You already have screwdrivers, pliers, and wrenches that work well on plumbing jobs, but you need a few specialists, too. With the following in hand, you’ll be able to handle emergencies, repairs, and fixture installations.
High-capacity plunger, $7
A plunger is your first line of defense against an overflowing toilet or sink. It pays to get a better model with a tapered end that flips in and out. With the end flipped inward, it works on sink and shower drains, and flipped outward, it creates more power and less splash-back on toilets.
Telescoping basin wrench, $23
This tool does just one thing, but without it, you’ll have a harder time changing a faucet. It reaches into the tight space behind a sink to release the nuts that hold the faucet in place and make the water connections.
Teflon tape, $1.50
Teflon tape wraps around threaded pipe to create a water seal. You can get thread sealant in a tube, too, but we like the tape better.
Drain auger, $8
When the plunger won’t work, you need a drain auger (snake). The auger bores into any stubborn clog and clears it, saving you a call to the plumber.
Tools for Electrical Work
Like plumbing jobs, many electrical tasks can be handled with your core tool kit, but once again, you need some specialists.Electrical tape, $3
Electrical tape is great for cord repairs. It comes in handy for many other electrical tasks, too, such as covering exposed terminals on electrical outlets.
Noncontact voltage tester, $24
A noncontact voltage tester detects the presence of voltage without touching any wire. It’s invaluable for finding live wires. Moving the tester close enough to any hot wire makes it light up. You also can use this tool to check cords and holiday lights for damage.
Voltage tester, $4
Use a voltage tester to confirm that you have the breaker turned off for the circuit you are working on. That is a life-and-death issue. The simplest type has a pair of leads you stick into an outlet or touch to white and black wires to see if they’re live. Advanced models also tell you if you wired the outlet backward.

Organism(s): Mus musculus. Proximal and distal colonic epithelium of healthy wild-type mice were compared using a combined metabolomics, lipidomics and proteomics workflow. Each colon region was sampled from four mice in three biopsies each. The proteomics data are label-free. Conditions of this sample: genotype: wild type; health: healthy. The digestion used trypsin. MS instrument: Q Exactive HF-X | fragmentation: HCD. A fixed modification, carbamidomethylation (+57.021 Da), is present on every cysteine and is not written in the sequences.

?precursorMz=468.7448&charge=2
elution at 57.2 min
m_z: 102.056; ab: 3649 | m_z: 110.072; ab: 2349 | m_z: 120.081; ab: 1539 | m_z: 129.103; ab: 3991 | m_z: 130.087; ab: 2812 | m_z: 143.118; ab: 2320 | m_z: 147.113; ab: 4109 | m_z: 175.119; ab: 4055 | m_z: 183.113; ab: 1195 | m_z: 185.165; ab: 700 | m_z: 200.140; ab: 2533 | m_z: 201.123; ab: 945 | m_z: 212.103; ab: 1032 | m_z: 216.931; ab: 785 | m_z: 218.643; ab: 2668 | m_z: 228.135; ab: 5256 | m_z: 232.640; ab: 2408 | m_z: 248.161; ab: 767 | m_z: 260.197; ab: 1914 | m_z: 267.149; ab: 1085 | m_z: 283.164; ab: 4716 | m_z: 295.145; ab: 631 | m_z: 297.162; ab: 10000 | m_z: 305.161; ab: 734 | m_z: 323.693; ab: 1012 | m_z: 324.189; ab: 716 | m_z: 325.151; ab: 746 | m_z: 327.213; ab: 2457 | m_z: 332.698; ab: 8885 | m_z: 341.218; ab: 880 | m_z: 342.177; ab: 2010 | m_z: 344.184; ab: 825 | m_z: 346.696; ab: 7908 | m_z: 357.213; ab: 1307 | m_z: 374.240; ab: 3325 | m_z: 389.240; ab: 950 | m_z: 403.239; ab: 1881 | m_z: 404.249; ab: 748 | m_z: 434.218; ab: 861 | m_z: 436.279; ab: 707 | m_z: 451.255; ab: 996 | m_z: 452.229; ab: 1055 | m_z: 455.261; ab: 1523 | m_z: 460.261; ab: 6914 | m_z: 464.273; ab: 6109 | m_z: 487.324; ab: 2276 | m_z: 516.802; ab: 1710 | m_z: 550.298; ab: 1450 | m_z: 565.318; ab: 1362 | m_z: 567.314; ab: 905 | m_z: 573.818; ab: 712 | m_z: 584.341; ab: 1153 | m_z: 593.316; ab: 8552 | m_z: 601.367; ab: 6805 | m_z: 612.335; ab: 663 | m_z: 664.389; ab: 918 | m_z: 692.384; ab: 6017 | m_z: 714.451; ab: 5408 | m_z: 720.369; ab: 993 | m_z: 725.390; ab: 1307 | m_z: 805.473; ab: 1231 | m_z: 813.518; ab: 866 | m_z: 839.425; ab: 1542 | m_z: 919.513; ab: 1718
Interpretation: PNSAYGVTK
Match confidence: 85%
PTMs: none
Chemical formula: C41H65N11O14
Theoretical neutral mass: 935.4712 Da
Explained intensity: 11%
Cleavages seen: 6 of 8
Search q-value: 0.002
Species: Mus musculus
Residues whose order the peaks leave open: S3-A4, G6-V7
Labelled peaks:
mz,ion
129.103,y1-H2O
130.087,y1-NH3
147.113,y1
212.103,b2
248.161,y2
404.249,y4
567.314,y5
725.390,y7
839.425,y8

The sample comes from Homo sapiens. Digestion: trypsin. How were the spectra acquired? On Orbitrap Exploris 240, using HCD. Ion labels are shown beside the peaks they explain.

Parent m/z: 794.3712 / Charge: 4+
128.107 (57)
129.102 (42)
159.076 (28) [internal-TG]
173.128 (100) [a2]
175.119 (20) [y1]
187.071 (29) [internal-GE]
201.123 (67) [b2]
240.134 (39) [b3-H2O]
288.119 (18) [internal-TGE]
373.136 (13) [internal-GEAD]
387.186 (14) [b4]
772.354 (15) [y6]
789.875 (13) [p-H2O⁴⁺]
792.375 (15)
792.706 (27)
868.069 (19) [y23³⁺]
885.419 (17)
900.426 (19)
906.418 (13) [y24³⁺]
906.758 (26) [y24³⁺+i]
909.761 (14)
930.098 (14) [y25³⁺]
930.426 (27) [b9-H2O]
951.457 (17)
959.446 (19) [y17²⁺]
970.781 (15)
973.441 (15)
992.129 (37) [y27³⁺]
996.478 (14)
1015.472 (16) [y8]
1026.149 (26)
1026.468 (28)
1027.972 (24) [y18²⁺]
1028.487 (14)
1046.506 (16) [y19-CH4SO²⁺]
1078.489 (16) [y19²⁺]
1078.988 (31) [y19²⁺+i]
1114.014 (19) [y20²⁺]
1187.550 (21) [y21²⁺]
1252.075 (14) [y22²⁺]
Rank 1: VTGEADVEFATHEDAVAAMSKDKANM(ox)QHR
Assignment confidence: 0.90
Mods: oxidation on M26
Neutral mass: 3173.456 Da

Wire nuts, $2
Wire nuts join wires, such as when adding a dimmer switch or upgrading a light fixture. A variety pack has the yellow and red sizes you’ll use most.
Wire-stripping pliers, $20
An inexpensive set of wire-stripping pliers is ideal for stripping the ends of wires for splices and connections. Better models include a screw cutter, which trims screws that poke too far into electrical fixtures.
Tools for Painting
You’ll save a stack of cash by doing your own paint jobs. Here’s a collection of tools that will help you do the job right.Roller frames and roller pan, $14
To apply paint quickly and evenly to walls, you need a 9-in. roller frame (buy rollers with the best nap for the job) and a roller pan. We also recommend a 4-in. roller for narrow, flat areas on trim and doors.
Putty knife, $5
Use this tool for scraping off dried paint and filling nail holes with putty. For the latter task, choose a knife with a flexible blade.
Painter’s 5-in-1 tool, $6
This tool has a scraper, with a stiff blade for heavy work, but it does a lot more. It opens paint cans, lets you scrape excess paint off rollers and back into the can, and when wrapped with a rag is the perfect tool for cleaning up wet paint on glass and other surfaces not meant to be painted.